Jillian and I had spent the previous night eating and drinking with these three energetic men (especially Fritz, who, at age 66, has all the spunk of any PCV I've met), filling them in on the status of the program, recommending changes and generally just having a great time talking to someone who understands what we're dealing with. So all that homemade wine and rakia wasn't exactly what the doctor ordered before our mad dash to Skopje the next morning with David. I blessed every straight stretch and cursed every curve, all the while talking with David about Macedonia and the center and Safet.  Our mission, by the way, was picking up Aida, a woman who works in a Roma organization in Skopje and also serves as their German-Macedonian translator.

The Germans, delighted to find two Americans working at the center, quickly included us in all their meetings with Safet and local government and school officials over the course of the frenetic three days. In short, the funding for the kindergarten will continue. Really great news. Now, and rightly so, the Germans are demanding that the kindergarten transition from being merely "better than nothing" to "something resembling educational." Oh, how simple that sounds! And now, like a tumble down Dumbledore's pensieve, we land in one of those meetings...

We are seated at absurdly small tables, tables usually smeared with ketchup and instant mashed potatoes by the three year olds who daily dine there. The Germans and we are joined by Safet and Ljatife, a fierce, impressive Roma woman from Skopje who the Germans have invited in to help. She specializes, we are told, in going after public schools who don't comply with anti-segregation laws. At this juncture, Fritz has told Safet that Ljatife will be coming to the center twice a month to help communicate to parents the importance of getting their kids to school, another of her fortes. Safet adamantly refuses.

"But Safet," she says patiently, "I'm coming here as a volunteer. Twice a month."
"No chance," he repeats, pushing back away from the table and wagging his finger. "You're not taking control of my center." 
Ljatife chuckles a bit at this. "No one is talking about that, Safet. This is about helping you with enrollment. I'm an advisor."
"No way. No way. You're not taking control."
Fritz has been boiling. The lid flies off. He rises. "Then forget it Safet!" he shouts in German. "In September, no money! It's over."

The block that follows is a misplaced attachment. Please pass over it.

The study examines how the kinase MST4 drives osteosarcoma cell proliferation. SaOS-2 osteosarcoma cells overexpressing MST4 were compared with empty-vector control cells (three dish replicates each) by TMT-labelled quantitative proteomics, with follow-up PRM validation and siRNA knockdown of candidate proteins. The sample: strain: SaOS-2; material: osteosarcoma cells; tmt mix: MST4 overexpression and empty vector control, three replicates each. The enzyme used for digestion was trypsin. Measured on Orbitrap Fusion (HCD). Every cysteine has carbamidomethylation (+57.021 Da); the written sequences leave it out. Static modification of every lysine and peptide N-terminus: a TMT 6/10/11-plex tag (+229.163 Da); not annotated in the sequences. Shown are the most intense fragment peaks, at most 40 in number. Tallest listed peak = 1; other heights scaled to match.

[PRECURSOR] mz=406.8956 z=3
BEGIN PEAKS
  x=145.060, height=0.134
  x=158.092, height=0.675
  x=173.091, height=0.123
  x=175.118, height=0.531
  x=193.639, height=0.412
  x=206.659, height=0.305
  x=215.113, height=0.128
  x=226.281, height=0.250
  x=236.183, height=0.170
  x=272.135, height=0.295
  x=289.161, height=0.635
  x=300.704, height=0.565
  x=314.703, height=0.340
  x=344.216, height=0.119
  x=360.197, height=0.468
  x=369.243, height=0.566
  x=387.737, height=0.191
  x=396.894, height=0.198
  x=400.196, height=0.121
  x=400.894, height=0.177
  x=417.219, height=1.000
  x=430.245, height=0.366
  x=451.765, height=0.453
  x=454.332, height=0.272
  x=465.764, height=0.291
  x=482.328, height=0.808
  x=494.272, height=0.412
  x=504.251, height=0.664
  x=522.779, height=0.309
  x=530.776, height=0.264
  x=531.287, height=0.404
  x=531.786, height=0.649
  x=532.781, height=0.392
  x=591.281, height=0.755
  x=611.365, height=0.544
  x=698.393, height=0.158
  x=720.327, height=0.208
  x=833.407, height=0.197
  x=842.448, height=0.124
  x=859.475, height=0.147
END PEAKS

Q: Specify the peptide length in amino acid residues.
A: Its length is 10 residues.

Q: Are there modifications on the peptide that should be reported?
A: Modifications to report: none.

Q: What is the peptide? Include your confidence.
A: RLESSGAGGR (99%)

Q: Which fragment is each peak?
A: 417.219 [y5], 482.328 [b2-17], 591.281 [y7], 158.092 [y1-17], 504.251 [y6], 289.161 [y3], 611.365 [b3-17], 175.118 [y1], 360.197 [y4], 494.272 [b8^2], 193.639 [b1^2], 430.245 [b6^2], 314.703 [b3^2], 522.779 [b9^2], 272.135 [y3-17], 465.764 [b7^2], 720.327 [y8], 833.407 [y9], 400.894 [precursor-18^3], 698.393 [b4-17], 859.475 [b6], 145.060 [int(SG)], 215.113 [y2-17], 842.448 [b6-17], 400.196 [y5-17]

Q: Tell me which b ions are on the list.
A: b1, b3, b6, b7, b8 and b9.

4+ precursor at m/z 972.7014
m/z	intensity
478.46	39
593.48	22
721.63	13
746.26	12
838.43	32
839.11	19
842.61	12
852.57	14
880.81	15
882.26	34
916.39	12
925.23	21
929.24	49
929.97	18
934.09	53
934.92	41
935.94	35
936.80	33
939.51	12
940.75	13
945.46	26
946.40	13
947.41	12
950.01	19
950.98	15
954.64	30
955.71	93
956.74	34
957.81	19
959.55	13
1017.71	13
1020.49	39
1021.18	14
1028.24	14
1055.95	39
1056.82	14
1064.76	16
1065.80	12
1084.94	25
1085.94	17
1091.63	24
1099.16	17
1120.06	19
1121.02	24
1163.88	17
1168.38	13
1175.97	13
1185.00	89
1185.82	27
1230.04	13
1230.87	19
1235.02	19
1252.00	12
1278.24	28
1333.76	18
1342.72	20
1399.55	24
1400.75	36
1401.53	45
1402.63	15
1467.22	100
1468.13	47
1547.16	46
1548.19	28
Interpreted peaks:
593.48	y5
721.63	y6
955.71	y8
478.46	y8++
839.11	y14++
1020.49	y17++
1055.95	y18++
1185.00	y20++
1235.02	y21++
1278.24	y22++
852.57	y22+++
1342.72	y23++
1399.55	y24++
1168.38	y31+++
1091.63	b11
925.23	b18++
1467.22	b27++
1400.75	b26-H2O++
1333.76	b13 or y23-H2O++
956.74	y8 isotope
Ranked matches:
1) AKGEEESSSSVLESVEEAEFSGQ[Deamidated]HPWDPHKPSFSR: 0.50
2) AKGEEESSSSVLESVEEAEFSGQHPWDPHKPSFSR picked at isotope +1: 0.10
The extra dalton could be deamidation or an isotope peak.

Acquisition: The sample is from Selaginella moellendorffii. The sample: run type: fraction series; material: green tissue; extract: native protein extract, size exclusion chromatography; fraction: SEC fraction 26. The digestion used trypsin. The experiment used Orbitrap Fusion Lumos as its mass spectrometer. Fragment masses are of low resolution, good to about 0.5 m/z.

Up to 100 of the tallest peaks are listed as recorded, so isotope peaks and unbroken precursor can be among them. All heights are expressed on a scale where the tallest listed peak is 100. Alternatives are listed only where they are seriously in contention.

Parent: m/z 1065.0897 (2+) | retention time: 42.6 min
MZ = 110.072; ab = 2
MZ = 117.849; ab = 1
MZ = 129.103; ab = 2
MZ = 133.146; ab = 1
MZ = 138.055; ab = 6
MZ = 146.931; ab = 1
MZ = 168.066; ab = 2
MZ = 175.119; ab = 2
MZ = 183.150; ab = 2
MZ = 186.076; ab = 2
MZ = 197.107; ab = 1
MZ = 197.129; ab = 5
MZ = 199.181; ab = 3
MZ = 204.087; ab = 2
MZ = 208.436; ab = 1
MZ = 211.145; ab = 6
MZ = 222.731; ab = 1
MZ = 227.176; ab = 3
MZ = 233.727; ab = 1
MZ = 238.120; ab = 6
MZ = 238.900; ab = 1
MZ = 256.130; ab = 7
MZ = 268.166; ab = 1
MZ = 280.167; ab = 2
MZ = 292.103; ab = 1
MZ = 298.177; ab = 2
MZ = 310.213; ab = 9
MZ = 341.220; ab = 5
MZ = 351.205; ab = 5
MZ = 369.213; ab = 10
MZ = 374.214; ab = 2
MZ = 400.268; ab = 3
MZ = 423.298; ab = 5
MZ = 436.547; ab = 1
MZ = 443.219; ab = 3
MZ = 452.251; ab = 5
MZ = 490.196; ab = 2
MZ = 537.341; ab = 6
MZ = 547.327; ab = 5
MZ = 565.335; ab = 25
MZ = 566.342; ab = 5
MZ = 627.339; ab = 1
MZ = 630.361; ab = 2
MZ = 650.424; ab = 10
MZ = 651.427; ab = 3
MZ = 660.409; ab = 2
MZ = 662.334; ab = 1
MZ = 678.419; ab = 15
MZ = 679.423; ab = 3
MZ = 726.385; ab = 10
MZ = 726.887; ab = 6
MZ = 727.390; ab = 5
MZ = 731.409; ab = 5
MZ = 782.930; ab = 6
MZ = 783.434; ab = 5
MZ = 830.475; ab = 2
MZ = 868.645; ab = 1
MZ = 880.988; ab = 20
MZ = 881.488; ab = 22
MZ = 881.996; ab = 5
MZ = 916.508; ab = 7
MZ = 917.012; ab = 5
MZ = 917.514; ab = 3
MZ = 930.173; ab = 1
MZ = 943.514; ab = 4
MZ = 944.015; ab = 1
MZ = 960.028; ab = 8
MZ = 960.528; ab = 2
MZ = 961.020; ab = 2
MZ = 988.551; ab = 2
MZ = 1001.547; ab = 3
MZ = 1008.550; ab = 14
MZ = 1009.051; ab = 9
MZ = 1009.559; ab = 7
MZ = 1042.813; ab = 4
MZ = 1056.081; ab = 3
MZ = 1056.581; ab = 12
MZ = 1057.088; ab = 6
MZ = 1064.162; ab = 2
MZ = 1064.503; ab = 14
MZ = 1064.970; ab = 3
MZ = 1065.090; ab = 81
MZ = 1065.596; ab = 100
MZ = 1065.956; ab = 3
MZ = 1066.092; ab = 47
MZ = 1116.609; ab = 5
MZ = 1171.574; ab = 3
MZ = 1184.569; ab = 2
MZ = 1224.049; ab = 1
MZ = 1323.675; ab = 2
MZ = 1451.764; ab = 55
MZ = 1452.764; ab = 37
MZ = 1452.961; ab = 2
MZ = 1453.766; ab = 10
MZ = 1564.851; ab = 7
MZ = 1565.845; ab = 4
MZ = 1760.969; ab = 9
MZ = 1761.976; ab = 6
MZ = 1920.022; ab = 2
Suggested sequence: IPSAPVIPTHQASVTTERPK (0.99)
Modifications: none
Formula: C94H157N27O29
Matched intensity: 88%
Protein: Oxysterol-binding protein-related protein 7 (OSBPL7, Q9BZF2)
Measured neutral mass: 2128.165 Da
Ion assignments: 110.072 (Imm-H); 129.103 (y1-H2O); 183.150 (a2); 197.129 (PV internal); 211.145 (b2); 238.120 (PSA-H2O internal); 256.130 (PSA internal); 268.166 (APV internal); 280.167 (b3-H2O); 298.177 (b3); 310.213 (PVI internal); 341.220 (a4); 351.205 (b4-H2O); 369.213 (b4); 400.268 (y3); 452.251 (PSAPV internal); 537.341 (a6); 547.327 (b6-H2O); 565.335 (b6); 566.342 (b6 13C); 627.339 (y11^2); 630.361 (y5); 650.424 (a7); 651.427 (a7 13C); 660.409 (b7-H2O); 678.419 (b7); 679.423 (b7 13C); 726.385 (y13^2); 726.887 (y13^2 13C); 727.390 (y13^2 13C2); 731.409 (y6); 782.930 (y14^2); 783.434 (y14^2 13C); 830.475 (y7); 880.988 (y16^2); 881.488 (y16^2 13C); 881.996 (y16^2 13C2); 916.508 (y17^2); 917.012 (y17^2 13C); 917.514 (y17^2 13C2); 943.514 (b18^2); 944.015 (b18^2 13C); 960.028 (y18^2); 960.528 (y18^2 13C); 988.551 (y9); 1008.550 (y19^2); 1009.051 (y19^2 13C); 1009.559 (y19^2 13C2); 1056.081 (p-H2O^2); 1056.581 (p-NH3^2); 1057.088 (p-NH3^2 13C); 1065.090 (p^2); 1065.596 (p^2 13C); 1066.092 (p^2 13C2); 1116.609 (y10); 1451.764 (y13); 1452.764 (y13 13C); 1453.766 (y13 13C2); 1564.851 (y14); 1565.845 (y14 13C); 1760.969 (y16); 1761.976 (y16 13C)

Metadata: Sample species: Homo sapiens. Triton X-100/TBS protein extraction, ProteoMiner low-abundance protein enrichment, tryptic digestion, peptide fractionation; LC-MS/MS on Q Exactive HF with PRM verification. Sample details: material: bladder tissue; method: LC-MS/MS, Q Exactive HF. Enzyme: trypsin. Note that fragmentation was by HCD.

Safet, for reasons rooted firmly in pride, shouts back "Fine! Good! I'll find another donor!"
"Where?" an incredulous Jillian asks.
"I'll...I'll put an ad in the newspaper," Safet smugly says. 

...Yes, Safet's insecurities run pretty deep, folks. To watch him reject help from a professional, successful Roma woman was baffling, but also quite telling. Safet's mantra, "Сум еден човек," or "I am one man," which he repeats ad nauseum, is the battle cry of person who doesn't want help, doesn't want anyone infiltrating the wall he's erected around his perception of how the world works. Inside that fortress of self-imposed solitude, he's free to believe things like "all Macedonians are terrible people" or "all Roma organizations are corrupt, except mine." 

But he's not the only roadblock...City hall meeting room. Next day. 11am.

Finally, an adult-sized table. Over the table sits a cloud of smoke, heavy in the air from the half-dozen people lighting up during the meeting. The ache in my head from alcohol has been replaced by an ache from trying to follow a conversation that is being conducted in Macedonian and German, which I studied in college and remember just enough of to make this really frustrating. 

The meeting is being mediated by the mayor's first assistant, a helpful and patient guy, I think. I hope he's got some extra varnish laying around after the battle lines that are being drawn on his table. This is a classic case of a group of people trying to find any path to the solution and an opposing group seemingly looking for any obstacle they can throw up. The subject of the meeting is finding a way to eventually integrate the Macedonian and Roma kindergartens, which share a building. 

The Germans and their translator/consultant, Aida, are pushing for ways of bridging the gap--including turning the Roma kindergarten into a center for Roma and disadvantaged Macedonians, since kindergarten is not free--and the kindergarten staff resists. They're being led by the school psychologist, who apparently recently contracted rabies and is scaring the rest of us with her angry outbursts. Then she starts defending Safet (who's not design), regaling the room with her opinion of how great he is, the amazing work, blah, blah, blah.

It's obvious things aren't going to move too far when the kindergarten staff refuses to allow the Roma kindergarten to use their washing machine. They cite some obscure rule about the inspector or something. I can't wait for this meeting to end. I'd like to cite how filthy some of these poor Roma kids are. Then I'd like to cite the Mercedes that psychologist drives and suggest she have a heart, dammit. Eventually they agree to contribute towards purchasing a new machine. With a curt, "Нема проблем," which, given how they said it, roughly translates as, "No, really, it's no problem at all, you a--holes," they are on their way and the meeting is over.

...And soon the good Germans were off as well, leaving us with a rather large load of responsibility of implementing changes at the center. But with that comes their backing and the knowledge that we now have some real leverage with Safet to bring about some fundamental restructuring of how things are done: a new, healthy menu; a longer school day; a daily routine; training for the teacher on basic childhood development and classroom practices. The list goes on. And there's no time to waste.